In November of 2017, Hoboken was stunned by the news that NY Waterway had purchased the Union Dry Dock property at Hoboken’s north waterfront to be used as a diesel ferry repair and refueling facility. A protracted, sometimes bitter battle ensued, with the Fund for a Better Waterfront (FBW) joining forces with the City, the Hoboken Cove Community Boathouse and many other groups to secure this site for use as a key link in Hoboken’s public waterfront park, first conceived by FBW in 1990.
By June of 2021, Governor Phil Murphy, Hoboken Mayor Ravi Bhalla and NY Waterway announced their “historic agreement to preserve Union Dry Dock for public open space.” The City agreed to pay NY Waterway $18.5 million to acquire the property, $7 million more than the ferry company paid in 2017. The agreement also allowed NY Waterway to lease back the site while it rebuilt its maintenance refueling facility in Weehawken; however, no details about the lease were revealed at the time. Indeed, the public received little information about the settlement agreement for months
Then in October 2022, the Hoboken City Council adopted an ordinance authorizing the acquisition of the Union Dry Dock site by eminent domain for use as a public park. A month later on November 28, 2022, the City of Hoboken recorded a Declaration of Taking with the Hudson County Register and two days later, filed a Verified Complaint with New Jersey Superior Court exercising its right of eminent domain. Superior Court Judge Jeffrey R. Jablonski has been presiding over this case, City of Hoboken vs. Port Imperial Marine Facilities.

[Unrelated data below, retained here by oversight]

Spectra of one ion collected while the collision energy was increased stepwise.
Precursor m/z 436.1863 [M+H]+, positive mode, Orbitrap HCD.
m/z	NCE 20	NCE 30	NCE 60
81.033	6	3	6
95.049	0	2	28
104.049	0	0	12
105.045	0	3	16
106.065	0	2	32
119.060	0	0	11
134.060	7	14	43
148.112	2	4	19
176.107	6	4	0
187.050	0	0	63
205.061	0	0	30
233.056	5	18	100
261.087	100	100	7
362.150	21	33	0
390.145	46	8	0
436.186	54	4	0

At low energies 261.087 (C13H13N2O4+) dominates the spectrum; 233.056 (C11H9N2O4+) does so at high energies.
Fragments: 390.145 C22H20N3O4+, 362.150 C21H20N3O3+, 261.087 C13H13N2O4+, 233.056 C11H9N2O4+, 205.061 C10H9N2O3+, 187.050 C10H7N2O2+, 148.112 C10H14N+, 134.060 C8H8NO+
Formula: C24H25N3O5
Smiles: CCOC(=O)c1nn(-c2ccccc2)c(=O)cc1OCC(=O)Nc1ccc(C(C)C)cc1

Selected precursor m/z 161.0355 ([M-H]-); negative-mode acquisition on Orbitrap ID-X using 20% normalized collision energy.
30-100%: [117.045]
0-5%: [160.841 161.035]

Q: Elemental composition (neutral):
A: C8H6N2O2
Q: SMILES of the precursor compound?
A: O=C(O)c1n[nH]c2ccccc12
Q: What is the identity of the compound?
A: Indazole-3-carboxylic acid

As prescribed by eminent domain law, the City appraised the site’s value and deposited that amount — $13.36 million — with the court. The City utilized its Open Space Trust Fund (OSTF) to cover that cost.
On February 15, 2023, the Hoboken City Council approved the lease, thus fulfilling a basic requirement of the settlement agreement. During that Council meeting, many members of the public spoke in opposition to the lease, arguing that it heavily favored NY Waterway. The monthly lease payments were a mere $4,573 for control of 5.6 acres, or 68 percent of the site. The lease, termed “temporary,” was for three years with an option to renew for an additional two years. Permitted uses that will operate 7 days a week, 24 hours a day included storage, repair and refueling of the ferry fleet. Kayakers who used the beach area at the Hoboken Cove directly to the north raised safety concerns.
By March 6, 2023, NY Waterway (DBA Port Imperial Marine Facilities) and the City had worked out the details of their settlement in an Order of Settlement and Stay and a Consent Order for Final Judgment. The court will approve the Consent Order once all the terms of the agreement have been satisfied. This includes the transfer to NY Waterway of the agreed-upon purchase price of $18.5 million (the $13.36 million plus an additional $5.14 million) which also resolves all claims in connection with relocation obligations. The City will also assume all responsibility for site remediation except for any contamination that occurs after NY Waterway occupies the leased area. The City will finally have clear title to the Union Dry Dock property once all the terms of the Consent Order have been complied with and approved by the court.